Most of us understand the importance of having a valid will, but very few understand the requirements upon which a will’s validity depends. A will must satisfy two kinds of criteria to be valid. First, the will must satisfy the formal requirements of execution and being witnessed. Second, a will must satisfy the requirements relating to the testator’s state of mind at the time that the will is signed.
Texas statutes specify the formal requirements for a will to be valid. First, the will must be signed by the testator or a representative acting at the testator’s direction and in the presence of the testator. Second, the signing of the will must be witnessed by two or more credible and competent witnesses who sign the will in the presence of the testator. A will may be made “self-proving” if the testator executes an affidavit that complies with the applicable statute. Self-proving wills have the advantage of being provable in court without the appearance of either of the witnesses.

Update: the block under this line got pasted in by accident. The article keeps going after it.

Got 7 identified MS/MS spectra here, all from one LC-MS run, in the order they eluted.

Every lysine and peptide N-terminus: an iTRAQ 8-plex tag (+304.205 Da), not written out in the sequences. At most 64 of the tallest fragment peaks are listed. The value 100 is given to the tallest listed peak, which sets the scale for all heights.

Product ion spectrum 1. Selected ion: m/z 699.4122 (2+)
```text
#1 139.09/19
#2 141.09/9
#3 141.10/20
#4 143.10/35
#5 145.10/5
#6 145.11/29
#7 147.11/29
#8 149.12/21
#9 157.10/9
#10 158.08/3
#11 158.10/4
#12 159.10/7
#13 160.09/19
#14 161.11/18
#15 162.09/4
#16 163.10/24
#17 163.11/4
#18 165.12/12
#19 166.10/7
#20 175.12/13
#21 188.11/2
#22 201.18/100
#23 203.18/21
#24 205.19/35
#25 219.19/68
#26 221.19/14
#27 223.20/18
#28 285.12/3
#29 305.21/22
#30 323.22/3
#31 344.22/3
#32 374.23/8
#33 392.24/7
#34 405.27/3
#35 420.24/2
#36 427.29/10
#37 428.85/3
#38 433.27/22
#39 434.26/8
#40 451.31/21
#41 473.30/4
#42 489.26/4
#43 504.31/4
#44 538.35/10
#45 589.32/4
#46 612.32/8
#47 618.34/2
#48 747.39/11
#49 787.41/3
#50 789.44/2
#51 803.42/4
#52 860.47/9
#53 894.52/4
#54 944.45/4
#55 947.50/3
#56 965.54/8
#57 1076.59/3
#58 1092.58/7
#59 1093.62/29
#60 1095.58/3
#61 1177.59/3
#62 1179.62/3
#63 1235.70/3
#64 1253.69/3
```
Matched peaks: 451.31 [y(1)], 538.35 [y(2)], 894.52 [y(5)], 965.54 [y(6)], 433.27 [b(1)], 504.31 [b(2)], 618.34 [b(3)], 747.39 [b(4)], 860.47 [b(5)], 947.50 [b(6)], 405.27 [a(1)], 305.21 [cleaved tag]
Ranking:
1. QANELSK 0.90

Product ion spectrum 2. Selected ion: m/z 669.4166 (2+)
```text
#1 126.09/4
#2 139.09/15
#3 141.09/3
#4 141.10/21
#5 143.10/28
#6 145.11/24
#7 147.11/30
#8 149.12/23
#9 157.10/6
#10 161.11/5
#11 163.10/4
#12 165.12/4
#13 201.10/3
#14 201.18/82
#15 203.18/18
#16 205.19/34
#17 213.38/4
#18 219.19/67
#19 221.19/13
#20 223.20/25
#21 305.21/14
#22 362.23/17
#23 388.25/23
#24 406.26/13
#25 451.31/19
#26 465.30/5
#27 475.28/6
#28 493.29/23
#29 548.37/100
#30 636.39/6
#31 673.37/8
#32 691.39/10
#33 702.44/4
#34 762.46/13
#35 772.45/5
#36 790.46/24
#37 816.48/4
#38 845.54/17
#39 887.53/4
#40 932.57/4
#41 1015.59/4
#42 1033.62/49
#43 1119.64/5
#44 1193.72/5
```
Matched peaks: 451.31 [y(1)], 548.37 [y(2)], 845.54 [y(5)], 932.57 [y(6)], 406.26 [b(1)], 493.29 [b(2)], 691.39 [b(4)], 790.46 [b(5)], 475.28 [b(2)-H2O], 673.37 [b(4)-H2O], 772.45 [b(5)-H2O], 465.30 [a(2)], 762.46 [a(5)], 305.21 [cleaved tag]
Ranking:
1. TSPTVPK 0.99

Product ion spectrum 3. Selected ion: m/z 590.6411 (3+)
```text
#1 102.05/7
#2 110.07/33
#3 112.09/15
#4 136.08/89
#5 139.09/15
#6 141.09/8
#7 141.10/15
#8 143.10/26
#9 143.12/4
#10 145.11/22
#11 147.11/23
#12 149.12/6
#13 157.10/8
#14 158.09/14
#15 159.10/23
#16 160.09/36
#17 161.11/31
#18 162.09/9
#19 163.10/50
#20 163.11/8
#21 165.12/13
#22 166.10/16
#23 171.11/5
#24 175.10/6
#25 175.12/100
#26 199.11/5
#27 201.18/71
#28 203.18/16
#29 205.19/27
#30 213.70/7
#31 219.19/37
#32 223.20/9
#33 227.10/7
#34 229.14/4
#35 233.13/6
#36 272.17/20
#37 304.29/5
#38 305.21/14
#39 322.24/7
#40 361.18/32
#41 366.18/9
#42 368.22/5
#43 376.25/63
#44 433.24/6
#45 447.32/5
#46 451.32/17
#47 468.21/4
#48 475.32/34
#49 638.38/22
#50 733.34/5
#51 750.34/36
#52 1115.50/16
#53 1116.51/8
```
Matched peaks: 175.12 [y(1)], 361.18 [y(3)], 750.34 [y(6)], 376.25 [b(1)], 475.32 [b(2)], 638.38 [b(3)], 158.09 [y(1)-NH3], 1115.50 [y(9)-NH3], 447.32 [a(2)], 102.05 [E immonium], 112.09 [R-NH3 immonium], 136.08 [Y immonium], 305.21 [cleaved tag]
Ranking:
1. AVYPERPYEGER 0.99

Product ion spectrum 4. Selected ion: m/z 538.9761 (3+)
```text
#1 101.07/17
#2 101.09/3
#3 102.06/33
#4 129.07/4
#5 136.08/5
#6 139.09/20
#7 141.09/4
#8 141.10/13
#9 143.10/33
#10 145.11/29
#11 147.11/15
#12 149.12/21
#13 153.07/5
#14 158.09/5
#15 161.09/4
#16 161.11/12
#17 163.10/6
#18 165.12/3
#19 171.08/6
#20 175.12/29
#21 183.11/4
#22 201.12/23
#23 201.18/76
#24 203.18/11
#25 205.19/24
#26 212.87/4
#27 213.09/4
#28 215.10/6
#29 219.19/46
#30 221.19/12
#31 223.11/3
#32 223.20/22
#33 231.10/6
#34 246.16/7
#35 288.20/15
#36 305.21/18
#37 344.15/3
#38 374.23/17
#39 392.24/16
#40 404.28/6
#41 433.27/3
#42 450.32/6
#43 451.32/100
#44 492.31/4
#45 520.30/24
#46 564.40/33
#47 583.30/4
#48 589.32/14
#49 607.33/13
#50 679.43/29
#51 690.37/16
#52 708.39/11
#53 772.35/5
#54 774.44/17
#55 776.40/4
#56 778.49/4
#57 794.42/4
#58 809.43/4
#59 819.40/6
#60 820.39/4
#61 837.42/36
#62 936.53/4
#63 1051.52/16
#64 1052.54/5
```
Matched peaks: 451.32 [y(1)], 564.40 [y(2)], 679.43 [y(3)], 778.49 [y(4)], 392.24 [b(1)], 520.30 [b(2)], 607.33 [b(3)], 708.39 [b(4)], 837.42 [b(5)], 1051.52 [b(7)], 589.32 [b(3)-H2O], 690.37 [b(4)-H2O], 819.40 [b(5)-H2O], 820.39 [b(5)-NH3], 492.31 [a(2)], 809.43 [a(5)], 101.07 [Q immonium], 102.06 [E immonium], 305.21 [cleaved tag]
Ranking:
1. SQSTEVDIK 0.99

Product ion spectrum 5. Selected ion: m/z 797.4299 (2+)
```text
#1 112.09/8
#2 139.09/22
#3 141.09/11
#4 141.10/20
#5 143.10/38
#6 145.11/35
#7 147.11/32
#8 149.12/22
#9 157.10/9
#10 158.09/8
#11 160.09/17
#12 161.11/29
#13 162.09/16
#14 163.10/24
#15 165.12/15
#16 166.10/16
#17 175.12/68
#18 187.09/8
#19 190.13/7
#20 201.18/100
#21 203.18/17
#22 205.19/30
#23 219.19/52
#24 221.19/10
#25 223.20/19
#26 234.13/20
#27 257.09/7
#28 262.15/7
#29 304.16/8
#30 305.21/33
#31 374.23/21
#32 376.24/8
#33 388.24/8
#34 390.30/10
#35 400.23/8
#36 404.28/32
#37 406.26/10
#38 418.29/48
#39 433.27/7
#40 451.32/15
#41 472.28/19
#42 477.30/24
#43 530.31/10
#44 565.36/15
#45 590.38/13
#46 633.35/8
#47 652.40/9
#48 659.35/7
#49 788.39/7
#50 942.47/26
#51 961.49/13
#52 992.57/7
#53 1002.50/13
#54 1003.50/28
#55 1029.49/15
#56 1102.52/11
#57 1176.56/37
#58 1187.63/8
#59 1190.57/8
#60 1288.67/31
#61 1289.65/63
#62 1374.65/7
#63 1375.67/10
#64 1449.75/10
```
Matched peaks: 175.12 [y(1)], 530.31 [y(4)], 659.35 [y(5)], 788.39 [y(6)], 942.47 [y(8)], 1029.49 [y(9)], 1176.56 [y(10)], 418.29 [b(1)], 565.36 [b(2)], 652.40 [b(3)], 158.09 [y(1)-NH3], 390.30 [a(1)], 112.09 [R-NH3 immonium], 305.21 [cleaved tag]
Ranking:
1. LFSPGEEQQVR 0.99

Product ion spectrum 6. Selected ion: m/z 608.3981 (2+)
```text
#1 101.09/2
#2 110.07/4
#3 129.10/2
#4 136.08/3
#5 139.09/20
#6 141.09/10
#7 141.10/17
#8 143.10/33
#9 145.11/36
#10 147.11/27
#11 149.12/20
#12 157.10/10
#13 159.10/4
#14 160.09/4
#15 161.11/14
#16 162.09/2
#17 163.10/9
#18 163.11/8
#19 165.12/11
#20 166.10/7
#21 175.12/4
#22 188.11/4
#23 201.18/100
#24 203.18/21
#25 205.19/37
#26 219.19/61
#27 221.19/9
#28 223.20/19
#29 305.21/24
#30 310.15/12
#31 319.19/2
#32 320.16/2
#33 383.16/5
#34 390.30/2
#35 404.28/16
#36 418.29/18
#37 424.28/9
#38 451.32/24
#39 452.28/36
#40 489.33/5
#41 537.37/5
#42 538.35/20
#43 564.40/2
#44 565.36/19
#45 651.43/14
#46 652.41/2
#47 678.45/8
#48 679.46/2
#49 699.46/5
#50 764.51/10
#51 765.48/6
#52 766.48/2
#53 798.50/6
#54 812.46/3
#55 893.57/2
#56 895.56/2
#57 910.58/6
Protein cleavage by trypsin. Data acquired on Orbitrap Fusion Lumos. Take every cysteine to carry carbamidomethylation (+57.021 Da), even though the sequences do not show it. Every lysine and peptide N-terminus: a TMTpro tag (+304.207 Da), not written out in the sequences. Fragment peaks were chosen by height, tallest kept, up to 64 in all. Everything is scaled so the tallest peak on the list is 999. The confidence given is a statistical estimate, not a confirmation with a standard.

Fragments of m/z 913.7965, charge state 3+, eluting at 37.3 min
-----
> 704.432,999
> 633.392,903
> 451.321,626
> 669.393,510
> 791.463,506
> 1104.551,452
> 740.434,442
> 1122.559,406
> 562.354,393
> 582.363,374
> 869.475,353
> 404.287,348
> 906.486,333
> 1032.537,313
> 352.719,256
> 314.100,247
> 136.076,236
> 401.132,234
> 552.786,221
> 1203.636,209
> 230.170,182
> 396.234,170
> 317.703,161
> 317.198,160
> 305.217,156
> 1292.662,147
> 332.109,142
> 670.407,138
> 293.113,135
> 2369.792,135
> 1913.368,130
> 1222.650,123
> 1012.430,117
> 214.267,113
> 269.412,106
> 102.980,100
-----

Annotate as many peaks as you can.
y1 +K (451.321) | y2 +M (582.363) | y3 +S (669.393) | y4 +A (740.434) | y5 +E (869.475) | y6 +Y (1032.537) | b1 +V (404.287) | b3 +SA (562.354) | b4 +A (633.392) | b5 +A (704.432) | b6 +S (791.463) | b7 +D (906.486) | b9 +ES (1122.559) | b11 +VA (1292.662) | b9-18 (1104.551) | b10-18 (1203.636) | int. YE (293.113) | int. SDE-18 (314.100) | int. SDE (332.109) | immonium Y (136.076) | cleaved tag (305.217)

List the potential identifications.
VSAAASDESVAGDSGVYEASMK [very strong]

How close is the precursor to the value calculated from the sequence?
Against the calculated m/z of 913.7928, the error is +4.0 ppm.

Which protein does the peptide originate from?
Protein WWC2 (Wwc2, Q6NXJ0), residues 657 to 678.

A will must identify the testator and must be written with both testamentary intent and testamentary capacity. Testamentary intent is not required by statute, but many courts here have imposed this requirement.
In order to be valid, a will must reflect the intent of the testator to dispose of his or her assets on death. If a will was executed under compulsion, the element of testamentary intent cannot be proved and the will most likely be held to be invalid. The testator must also have shown the element of testamentary capacity at the time of executing the will. Texas courts have established a five-part test for proving testamentary capacity:
- The testator’s ability to understand the operation of the will;
- The testator’s ability to understand the effect of signing the will;
- The capacity to know who is receiving property under the will;
- The capacity to know the general nature of his or her property; and
- The capacity of memory sufficient to collect and understand the elements of bequeathing his or her property.